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Engadine Valley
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A long winding valley cupped between the snow-capped mountains of the Swiss Alps and following the Inn River, the 80-km-long Engadine (or Engadin) Valley is one of the country's most desirable holiday destinations. With a sunny climate, beautiful lakes and a stunning alpine backdrop, this makes Engadine one of Europe’s most highly populated valleys, including star-studded destinations like St Moritz. The Rhaetian Railway and the Bernina Express both run into the Upper Engadine valley, where the highest mountains of the Bernina Range play host to ski and snowboarding resorts, mighty glaciers and a range of year-round outdoor activities. The valley also hosts a number of annual festivals and events – look out for skiing competitions, horse racing and polo on the frozen St Moritz lake, windsurfing marathons and the day parade of traditional horse-drawn sleigh rides that takes place each winter.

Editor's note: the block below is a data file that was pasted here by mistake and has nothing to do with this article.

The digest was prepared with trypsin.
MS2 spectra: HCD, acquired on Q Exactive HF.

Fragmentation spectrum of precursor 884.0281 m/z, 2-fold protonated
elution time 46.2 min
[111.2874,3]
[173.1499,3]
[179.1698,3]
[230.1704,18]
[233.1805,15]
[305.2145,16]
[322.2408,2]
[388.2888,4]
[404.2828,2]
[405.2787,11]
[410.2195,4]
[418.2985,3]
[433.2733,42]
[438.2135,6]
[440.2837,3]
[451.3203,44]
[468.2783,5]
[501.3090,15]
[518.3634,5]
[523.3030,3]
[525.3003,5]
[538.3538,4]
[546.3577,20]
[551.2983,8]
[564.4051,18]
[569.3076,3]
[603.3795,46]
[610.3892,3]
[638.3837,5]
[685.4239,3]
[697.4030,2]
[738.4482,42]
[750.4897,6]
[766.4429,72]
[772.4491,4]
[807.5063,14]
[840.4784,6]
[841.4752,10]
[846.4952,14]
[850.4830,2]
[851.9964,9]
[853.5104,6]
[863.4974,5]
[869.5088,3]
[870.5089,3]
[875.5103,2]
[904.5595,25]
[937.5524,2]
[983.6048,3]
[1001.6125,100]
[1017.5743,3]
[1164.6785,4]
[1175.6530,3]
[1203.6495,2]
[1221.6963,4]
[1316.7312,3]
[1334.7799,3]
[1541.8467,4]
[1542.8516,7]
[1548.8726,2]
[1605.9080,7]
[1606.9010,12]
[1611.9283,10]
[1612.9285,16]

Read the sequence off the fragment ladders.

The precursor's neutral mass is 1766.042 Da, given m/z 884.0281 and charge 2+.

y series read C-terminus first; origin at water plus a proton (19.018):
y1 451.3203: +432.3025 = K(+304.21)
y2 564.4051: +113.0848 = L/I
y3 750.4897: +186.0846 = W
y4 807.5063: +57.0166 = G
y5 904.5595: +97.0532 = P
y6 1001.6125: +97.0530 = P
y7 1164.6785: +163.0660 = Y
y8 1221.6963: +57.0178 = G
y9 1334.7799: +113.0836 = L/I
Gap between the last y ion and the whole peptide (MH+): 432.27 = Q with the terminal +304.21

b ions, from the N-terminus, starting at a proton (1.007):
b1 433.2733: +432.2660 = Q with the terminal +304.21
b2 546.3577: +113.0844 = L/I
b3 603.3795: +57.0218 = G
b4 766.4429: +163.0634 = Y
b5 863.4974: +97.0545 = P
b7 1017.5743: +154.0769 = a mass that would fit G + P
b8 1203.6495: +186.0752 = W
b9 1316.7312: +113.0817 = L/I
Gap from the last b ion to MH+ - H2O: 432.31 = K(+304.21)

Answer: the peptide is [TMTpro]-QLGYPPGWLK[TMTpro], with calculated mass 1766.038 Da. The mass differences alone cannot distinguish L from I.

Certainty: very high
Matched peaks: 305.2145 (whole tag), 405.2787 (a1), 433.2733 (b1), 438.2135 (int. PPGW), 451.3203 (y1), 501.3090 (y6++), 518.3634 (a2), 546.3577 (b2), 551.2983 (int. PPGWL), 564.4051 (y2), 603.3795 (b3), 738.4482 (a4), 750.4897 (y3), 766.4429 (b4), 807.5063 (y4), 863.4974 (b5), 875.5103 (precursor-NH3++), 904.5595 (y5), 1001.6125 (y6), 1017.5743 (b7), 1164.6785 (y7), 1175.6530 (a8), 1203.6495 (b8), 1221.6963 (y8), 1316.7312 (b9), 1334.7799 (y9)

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Lucerne Old Town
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With its idyllic lakeside promenade lined with half-timbered buildings, old burghers' houses decorated with elaborate murals and maze of cobblestone lanes linking the main squares of Weinmarkt, Hischenplatz and Kornmarkt; the pedestrianized Lucerne Old Town provides an atmospheric backdrop for a walking tour. The UNESCO-listed district is the historic heart of the city, set on the eastern banks of the River Reuss and still surrounded by the remains of its medieval city walls and watchtowers. Many of Lucerne’s top attractions can also be found in the Old Town including the poignant Lion Monument, the Alpineum, the Picasso Museum and the 17th-century old Town Hall, as well as the 15th-century Mills Bridge, a wooden crossing adorned with colorful Kaspar Meglinger murals.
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Paradeplatz (Parade Square)